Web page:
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Alabama Crimson Tide defensive lineman Da'Ron Payne (94) runs after intercepting Clemson Tigers quarterback Kelly Bryant (2) in the second half of the College Football Playoff semifinal in the Sugar Bowl in New Orleans, La. Monday, Jan. 1, 2018.

Advocate staff photo by MATTHEW HINTON

It wasn’t likely many people predicted Alabama’s 308-pound nose tackle was going to catch a touchdown pass at the Sugar Bowl.

Da’Ron Payne did.

The night before Alabama played in the Sugar Bowl, Payne had a dream he’d be the Crimson Tide’s hero in helping the school reach its third consecutive trip to the national championship.

On Monday in the Mercedes-Benz Superdome, it all came true.

In the course of a little less than four mutes of game time, Payne not only reeled in his first interception, but he put the finishing touches on Alabama's domination with a touchdown reception at the goal line, completing the premonition.

Payne had never intercepted a ball in his college career, and he sure never received a pass from any of the Crimson Tide’s quarterbacks, either.

That was all before Monday.

For his efforts, Payne was named the game's defensive MVP alongside quarterback Jalen Hurts as the offensive MVP.

"It's just a blessing, and I'm happy for the opportunity," Payne said. "I was happy my team went out there and worked hard today."

Payne appeared to be caught off guard by the interception falling his way after he had just been driven back off the line of scrimmage by Clemson center Justin Falcinelli.

Before Payne could turn back around to face Kelly Bryant, the Clemson quarterback was hit as he threw, sending his wobbly pass just a few yards past the line of scrimmage — right into the hands of Payne.

The second-team all-SEC selection rumbled his way down the field for 21 yards to the Clemson 42 before a horse-collar tackle brought him down with an extra 15 yards for the penalty.

But Payne wasn’t quite done yet.

Alabama coach Nick Saban must have seen something he liked, because seven plays later Payne lined up at fullback to finish the job. Payne rolled into the flats, where he caught the first touchdown since his senior year of high school when he lined up as a tight end.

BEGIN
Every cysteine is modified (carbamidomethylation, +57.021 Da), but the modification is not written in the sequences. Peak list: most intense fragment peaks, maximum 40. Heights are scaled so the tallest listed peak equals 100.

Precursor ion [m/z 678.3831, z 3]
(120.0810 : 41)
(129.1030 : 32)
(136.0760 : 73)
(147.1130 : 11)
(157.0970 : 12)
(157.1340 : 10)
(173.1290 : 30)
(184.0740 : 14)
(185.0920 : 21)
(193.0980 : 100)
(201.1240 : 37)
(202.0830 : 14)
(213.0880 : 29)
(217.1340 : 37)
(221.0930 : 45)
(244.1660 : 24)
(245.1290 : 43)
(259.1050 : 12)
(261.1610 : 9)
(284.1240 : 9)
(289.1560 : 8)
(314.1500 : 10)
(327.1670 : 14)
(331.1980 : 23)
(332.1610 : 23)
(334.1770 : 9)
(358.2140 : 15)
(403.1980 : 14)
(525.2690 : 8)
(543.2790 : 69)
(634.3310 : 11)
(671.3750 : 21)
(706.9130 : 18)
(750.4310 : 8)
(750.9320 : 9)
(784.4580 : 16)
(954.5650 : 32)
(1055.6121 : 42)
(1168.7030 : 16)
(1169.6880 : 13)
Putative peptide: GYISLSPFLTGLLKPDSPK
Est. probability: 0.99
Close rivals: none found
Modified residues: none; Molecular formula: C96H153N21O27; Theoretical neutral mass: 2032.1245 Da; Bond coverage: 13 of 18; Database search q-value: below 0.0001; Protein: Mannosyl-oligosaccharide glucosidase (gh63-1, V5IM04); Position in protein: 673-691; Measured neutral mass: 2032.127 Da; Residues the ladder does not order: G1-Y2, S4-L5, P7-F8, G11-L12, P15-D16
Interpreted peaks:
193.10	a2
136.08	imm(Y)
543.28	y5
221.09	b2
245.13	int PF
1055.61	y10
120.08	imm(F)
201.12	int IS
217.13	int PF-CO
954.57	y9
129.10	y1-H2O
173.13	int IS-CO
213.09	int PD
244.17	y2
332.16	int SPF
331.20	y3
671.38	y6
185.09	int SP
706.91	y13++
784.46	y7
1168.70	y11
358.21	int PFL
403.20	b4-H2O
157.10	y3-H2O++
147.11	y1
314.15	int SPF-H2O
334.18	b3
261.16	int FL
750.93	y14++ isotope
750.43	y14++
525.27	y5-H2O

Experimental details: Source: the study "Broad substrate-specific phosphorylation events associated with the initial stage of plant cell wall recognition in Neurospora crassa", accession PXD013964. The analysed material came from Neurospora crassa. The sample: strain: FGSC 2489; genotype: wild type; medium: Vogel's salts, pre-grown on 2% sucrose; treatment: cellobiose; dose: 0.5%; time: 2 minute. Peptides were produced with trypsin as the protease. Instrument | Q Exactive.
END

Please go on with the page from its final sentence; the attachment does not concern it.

Payne said he was surprised by the play call. Alabama had practiced the pass, but he didn't think coaches would use it.

Payne’s performance ended up being the crushing blow Alabama was searching for at the time to take control of the game. Before then, Clemson had kept the score close — 10-6 at the time of the interception — despite Alabama controlling just about every phase of the game.

Defensively, Payne and his teammates suffocated Clemson all night, holding the Tigers to zero offensive yards in the first quarter.

The Clemson rushing attack, which averaged 204.1 yards per game going into the night, failed to crack 100 yards in New Orleans.

Payne's pick party was later joined by Alabama linebacker Mack Wilson, who intercepted Bryant on the next drive. Except Wilson didn’t need to come in on offense to reach the end zone — he took his pick back 18 yards for the touchdown.

"We didn't come into the game thinking we were underdogs," said Payne, whose team was seeded lower but was actually favored over Clemson. "We knew we had put in the work, and we were ready tonight."

Follow Mike Gegenheimer on Twitter, @Mike_Gegs.